Tooth whitening isn’t helping the white spots.

Dr. B I’ve been whitening my teeth and I’m just not happy, the white spots are still there. What options do I have at this point?

You know we talked about this earlier on, that the white spots might not blend in as well as you’d like. So probably the next step that we can investigate would be the Lumineers or real thin porcelain veneers. They would cover the fronts of your teeth and cover up the white spots. The other thing that we can do with Lumineers, if you’re not happy with anything with your smile, is we can do what we call a smile makeover. With a smile makeover and a real thin porcelain veneers, we can not only change the color of your teeth, but we can also change the size and shape of your teeth.

I’d think I’d be interested in doing a smile makeover.

That’s great, we’ll get some diagnostic records together and I’ll put together a case presentation for you and we’ll have you come back and do a short visit.

Is there anything I can do about white spots on my teeth?

Dr B. I’ve noticed I’ve got white spots that are coming up on my teeth and I’ve tried using different toothpastes and mouth rinses. Is there anything that I can do to help with that?

Let me take a look. Your white spots aren’t really prominent and a tooth whitening procedure may work well for you for that. One of the things we see with teeth whitening is the teeth get whiter all the way around. So at first when you start whitening your teeth, you may notice that those white spots get a little bit whiter first, because it’s going to take the rest of your teeth to catch up to them. And then generally after a couple of weeks of whitening your teeth, that all tends to blend in and you have a nie sparkling white smile. Now sometimes the white spots are a little bit deeper than they appear clinically and if that becomes a problem and tooth whitening doesn’t work for you, then there are some other alternatives that we can discuss.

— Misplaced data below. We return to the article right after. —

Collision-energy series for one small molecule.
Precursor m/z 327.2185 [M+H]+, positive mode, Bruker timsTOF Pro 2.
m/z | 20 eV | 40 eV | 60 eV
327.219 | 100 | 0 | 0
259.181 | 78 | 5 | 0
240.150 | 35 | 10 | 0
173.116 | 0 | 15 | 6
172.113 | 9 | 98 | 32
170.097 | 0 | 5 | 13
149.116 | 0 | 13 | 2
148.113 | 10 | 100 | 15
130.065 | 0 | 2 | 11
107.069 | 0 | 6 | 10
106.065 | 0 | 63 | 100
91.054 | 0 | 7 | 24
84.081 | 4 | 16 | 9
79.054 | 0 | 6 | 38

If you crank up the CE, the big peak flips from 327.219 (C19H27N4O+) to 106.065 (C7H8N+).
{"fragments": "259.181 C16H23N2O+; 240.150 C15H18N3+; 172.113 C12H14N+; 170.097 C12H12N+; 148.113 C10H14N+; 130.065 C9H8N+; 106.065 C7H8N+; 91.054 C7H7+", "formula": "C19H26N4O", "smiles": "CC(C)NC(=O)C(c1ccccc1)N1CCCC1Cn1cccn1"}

Is there anything as far as whitening is concerned, that I should be concerned with?

Probably the most common thing that I hear from our patients is an increase in sensitivity to temperature changes, a little bit of hypersensitivity. That is completely reversible. If the sensitivity becomes so much that you can’t eat and drink, and it’s really bothering you, then a lot of times we’ll say instead of whitening your teeth every day, then just do it every other day. If you still have persistent sensitivity, then there are other mixtures that we can use, less strong whitening solution, but most people do just fine.

What is periodontal disease?

So Dr. B, my mom went to the dentist the other day because she’s complaining of her teeth hurting and feeling like they’re loose and when she went they told her that she had periodontal disease, what in the world is that.

Periodontal disease first of all is gum disease, that’s what most people call it.  Most people don’t understand or realize that gum disease is the number one cause of the loss of teeth in adults.  The bad thing about gum disease is that it doesn’t hurt.  If gum disease hurt, we would be seeing people all the time complaining.  About 75% of the adults in the United States have some form of gum disease in their mouth and it’s been my experience that about 90% of those people don’t even know about gum disease or the fact that it’s in their mouth.  So if you’d like you could have your mom come over and we could do a consultation with her.  We have several non-surgical approaches to treating gum disease.  I can tell her the whole story of gum disease.